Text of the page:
Missouri Republicans challenge Ethics Commission’s decision on campaign contributions

Tuesday, September 18, 2007 | 10:12 a.m. CDT; updated 4:49 a.m. CDT, Saturday, July 19, 2008

JEFFERSON CITY — Republicans sued Monday to block a Missouri Ethics Commission action that could require the refund of millions of dollars of campaign contributions collected in excess of the state’s recently reimposed limits.

The lawsuit by the Missouri Republican Party and a southwest Missouri House member claims the Ethics Commission violated the state’s open meetings law last week when deciding how to implement a Supreme Court decision on the contributions.

Republicans are seeking a temporary restraining order preventing the Ethics Commission from carrying out its Sept. 11 decision to notify candidates they may have violated state law by receiving the donations.

Under the Ethics Commission decision, candidates must refund the money unless they can prove they relied on a now-stricken law allowing unlimited contributions, and that returning the money now would pose a hardship.

The Republican Party contends candidates should not have to refund large donations collected between Jan. 1 and July 19, when the Supreme Court struck down the law. Democrats have generally advocated for the ruling to be applied retroactively.

At stake is almost $4 million in contributions to Republican Gov. Matt Blunt and more than $1 million to his 2008 gubernatorial opponent, Democratic Attorney General Jay Nixon.

An Associated Press analysis showed plenty of down-ballot candidates also would be affected. Of 167 candidates who already have created House campaign committees for the 2008 election, the AP identified 76 who would owe refunds of contributions that topped the retroactively reimposed limits.

The lawsuit claims the Ethics Commission’s violation letters must be stopped before hitting the mail or they could trigger a 10-business-day window for candidates to return contributions or face penalties. Otherwise, candidates could be forced to return money before the commission has decided whether to grant them a hardship exemption, the lawsuit claims.

An attorney for the Ethics Commission declined to comment about the lawsuit.

The six-member Ethics Commission met in secret for a little more than an hour Sept. 11, citing an exception to the Sunshine Law allowing closed meetings for discussions about legal actions and privileged communications between governmental bodies and their attorneys.

Commissioners then reconvened in a public session and, within a couple of minutes with no public discussion, unanimously passed a motion about how to implement the Supreme Court ruling on contribution limits.

Commissioner Robert Simpson, of Potosi, who read the prepared motion, told reporters commissioners had discussed in closed session what the motion would say and agreed that he would make it.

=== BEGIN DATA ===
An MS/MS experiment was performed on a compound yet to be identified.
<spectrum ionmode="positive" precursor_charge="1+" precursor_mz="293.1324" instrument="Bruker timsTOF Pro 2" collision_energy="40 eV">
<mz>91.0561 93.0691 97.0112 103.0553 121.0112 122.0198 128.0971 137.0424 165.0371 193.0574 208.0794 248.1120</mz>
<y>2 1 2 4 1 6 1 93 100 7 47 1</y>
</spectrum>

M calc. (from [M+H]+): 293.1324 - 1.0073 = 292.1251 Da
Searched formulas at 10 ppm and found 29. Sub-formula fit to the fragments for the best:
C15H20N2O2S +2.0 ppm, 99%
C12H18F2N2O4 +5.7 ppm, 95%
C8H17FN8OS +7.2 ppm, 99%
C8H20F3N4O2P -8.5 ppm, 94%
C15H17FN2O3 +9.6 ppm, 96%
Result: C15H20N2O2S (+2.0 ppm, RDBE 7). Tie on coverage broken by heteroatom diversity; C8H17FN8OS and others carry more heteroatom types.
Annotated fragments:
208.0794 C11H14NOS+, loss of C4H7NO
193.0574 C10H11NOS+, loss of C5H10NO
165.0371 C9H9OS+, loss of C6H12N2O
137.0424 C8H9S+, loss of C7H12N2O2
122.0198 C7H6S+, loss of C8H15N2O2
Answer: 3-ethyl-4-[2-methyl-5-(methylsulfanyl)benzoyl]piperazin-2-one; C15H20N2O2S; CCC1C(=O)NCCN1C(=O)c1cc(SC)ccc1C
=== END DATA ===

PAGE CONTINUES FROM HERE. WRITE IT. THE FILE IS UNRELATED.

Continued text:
Chairman Warren Nieburg, of Camdenton, told reporters the day of the meeting that the commission did not believe it violated the Sunshine Law.

But the Republican lawsuit claims the Ethics Commission broke the Sunshine Law by discussing in closed session what its agenda specifically said would occur in open session. The lawsuit claims the commission also violated the law by discussing more than it was legally allowed to do in closed session.

“Conceivably, the commissioners may have consulted their attorneys about the meaning of the Supreme Court’s opinion or presented counsel with specific legal questions in closed session,” Republicans argue in a brief requesting the restraining order. “But they violated the law by holding their entire debate and deliberation in closed session.”

Besides the Missouri Republican State Committee, the other plaintiff is state Rep. Shane Schoeller, R-Willard. The AP analysis found at least two contributions Schoeller could have to refund as a result of the Ethics Commission action.

Schoeller said he sued not because of the potential for him to have to refund the donations, but because of the way the Ethics Commission made its decision.

“In my belief, the Missouri Ethics Commission, which is supposed to be the standard-bearer for ethics, chose not to be transparent in its decision-making process,” he said. “For me, it’s the principle that we need to be transparent in everything we do in government.”

Republican Party Executive Director Jared Craighead said the Ethics Commission “blatantly violated the Sunshine Law by meeting in secret,” thus denying public involvement in “a significant public policy decision that affects the lives of thousands of contributors and candidates.”

While not defending the way it made its decision, a Missouri Democratic Party spokesman praised the Ethics Commission’s decision to apply the Supreme Court ruling retroactively.

“We’ve long expected Matt Blunt and the Republican Party to go to any length to justify Governor Blunt’s attempts to keep his millions in special interest money,” said Democratic spokesman Jack Cardetti. “This will not be the last straw that they grasp at to avoid giving back this special interest money.”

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